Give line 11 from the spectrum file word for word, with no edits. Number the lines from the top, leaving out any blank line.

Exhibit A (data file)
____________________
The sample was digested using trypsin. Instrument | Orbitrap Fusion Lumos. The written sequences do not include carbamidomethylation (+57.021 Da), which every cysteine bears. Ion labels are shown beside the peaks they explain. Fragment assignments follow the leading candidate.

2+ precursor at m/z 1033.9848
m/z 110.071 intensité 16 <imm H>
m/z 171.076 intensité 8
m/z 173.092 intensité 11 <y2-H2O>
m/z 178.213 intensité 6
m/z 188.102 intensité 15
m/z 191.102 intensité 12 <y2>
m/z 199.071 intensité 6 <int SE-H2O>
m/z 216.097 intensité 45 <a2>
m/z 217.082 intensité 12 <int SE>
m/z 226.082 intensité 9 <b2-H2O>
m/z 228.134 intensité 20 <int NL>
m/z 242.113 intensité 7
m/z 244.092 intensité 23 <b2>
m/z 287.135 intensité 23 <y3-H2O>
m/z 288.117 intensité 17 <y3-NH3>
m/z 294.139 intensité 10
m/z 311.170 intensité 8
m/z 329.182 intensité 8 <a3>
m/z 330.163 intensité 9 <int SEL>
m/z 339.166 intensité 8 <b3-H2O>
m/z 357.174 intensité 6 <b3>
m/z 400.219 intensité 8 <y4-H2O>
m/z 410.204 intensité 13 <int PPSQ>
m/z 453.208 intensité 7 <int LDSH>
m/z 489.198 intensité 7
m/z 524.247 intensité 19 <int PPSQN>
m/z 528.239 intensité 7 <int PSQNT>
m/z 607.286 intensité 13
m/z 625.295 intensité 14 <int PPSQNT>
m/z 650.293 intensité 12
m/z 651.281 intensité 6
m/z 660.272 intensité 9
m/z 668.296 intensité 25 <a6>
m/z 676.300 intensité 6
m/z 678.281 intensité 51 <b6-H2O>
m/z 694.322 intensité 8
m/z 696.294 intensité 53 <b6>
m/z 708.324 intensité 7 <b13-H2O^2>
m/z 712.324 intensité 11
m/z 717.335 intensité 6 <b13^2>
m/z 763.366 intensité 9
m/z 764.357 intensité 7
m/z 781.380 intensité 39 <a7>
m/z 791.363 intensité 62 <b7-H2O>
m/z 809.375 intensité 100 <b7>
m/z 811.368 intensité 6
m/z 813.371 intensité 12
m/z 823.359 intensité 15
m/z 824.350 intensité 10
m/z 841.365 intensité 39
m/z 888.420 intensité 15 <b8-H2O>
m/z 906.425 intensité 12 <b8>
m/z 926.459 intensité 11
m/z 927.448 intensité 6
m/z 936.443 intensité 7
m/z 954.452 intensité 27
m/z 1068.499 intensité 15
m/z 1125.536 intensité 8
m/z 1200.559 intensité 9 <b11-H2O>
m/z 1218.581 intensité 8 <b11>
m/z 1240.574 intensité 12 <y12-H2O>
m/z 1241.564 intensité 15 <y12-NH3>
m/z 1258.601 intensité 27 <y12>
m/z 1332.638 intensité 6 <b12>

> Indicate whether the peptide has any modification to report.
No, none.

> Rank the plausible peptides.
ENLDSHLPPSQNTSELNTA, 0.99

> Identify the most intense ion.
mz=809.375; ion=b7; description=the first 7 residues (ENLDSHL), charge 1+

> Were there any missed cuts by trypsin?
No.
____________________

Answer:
m/z 217.082 intensité 12 <int SE>